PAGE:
Another type of forest fire, the smoldering fire, is caused by woody fuel, litter, lichens, and moss, and ground fuel. The availability of ground fuel in ay forest is an indication that the given forest has not experienced forest fires for a long time. As such, in the case of a forest fire, the ground fuel, litter, moss and lichens offer facilitation to the speed of the smoldering fire as well as its transition from one area to the other. Woody fuel, on the other hand, helps to increase energy and length of the fire flames and has the ability to sustain forest fire for over several weeks.

Forest Structure

The majority of the forests in Mediterranean countries have undergone horizontal and vertical continuity especially in most of the arid and semi-arid elevation forests (Camia and Amatulli 72). In most of the cases, the available forests are denser in terms of the canopies and have a high proportion of fire-intolerant species, as well as few large trees. Such conditions have a lot of impact on the probability that surface fires develop into crown fires. This can be attributed to the fact that the chances of the understory ladder fuels lowering the effective canopy base height are high. In such cases, the canopy plays a significant role in the propagation of fire, especially in a vertical direction. Based on history, the majority of Mediterranean forests’ structures are open and have minimum understory vegetation (Camia and Amatulli 77). Various types of forest structures have different impacts on the behavior and danger of forest fire. Some factors such as wind speed, humidity, temperature, elevation, aspect, and slope affect the behavior of forest fire since different fuel condition is achieved by a different type of forest structure. There is a clear link between forest fore behavior and the structure of the stand.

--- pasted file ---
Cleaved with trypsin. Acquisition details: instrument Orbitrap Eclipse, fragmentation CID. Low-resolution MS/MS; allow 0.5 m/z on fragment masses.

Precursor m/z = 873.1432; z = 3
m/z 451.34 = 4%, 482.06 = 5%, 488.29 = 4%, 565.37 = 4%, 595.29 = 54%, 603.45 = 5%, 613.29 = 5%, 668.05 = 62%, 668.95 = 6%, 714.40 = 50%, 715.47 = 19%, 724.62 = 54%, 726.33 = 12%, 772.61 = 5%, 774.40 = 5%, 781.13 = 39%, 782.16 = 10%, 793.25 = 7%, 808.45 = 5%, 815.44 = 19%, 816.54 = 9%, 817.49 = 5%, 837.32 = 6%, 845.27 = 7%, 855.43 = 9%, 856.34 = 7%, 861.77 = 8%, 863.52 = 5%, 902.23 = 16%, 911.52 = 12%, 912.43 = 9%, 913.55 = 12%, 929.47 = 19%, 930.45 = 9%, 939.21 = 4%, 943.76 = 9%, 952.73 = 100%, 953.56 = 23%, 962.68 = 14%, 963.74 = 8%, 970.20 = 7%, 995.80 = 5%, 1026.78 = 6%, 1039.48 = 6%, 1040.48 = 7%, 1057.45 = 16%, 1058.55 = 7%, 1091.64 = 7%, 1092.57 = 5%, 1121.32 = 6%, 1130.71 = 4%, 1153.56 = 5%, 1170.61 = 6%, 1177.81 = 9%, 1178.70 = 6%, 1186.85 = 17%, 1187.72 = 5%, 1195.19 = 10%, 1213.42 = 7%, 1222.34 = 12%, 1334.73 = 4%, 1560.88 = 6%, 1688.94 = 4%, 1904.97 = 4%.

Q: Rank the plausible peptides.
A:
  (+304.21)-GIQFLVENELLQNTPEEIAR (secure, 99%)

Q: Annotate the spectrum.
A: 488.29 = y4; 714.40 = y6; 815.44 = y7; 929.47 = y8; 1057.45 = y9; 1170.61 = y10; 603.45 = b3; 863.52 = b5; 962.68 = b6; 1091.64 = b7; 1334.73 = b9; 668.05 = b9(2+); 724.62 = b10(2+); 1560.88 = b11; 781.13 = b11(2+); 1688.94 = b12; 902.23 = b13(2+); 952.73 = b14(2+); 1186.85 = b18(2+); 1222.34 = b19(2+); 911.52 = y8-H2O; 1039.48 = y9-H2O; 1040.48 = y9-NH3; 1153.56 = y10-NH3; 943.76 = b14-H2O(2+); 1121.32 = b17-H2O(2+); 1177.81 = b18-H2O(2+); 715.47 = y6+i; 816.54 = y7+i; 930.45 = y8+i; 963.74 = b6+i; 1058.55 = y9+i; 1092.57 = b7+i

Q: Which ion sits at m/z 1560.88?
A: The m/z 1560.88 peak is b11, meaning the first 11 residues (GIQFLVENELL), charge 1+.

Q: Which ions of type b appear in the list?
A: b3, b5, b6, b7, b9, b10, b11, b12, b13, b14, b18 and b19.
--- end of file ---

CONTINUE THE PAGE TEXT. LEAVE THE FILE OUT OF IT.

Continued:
The primary goal of reducing the treatment of fuel is to ensure that there is a reduction in the intensities of fireline, as well as the potential for crown fires. Such an approach is very important when it comes to the suppression of forest fires and hence, leads to an improvement of the fire management practices. Often, weather, topology, and fuel interact closely to influence the diverse behaviors of a forest fire. For this reason, it is more likely that different forest structures have different impacts on the occurrence and speed of forest fire.

Forest Floor Structure

The structure of any given forest has different impacts on the behavior and speed of forest fire. This is based on the fact that different fuel types impact the occurrence, speed, and propagation of fire differently. For example, as indicated above, the ladder fuel and crown fuels have a close association when it comes to the propagation and transition of fire (San-Miguel-Ayanz et al. 11). In an area where the floor structure is covered by ground fuel, litter, lichens, and moss, the chances are high that the forest fire experienced in such areas is different in terms of speed, transition, and propagation as compared to other area without such fuels. With respect to this example, it is evident that there are cases where the fuel type on the surface of the forest floor determines the occurrence, speed, and propagation of various types of fires. For example, the availability of various fuel types on the floor surface can influence the occurrence of crown fires whereby the fuels on the floor act as ladder fuels.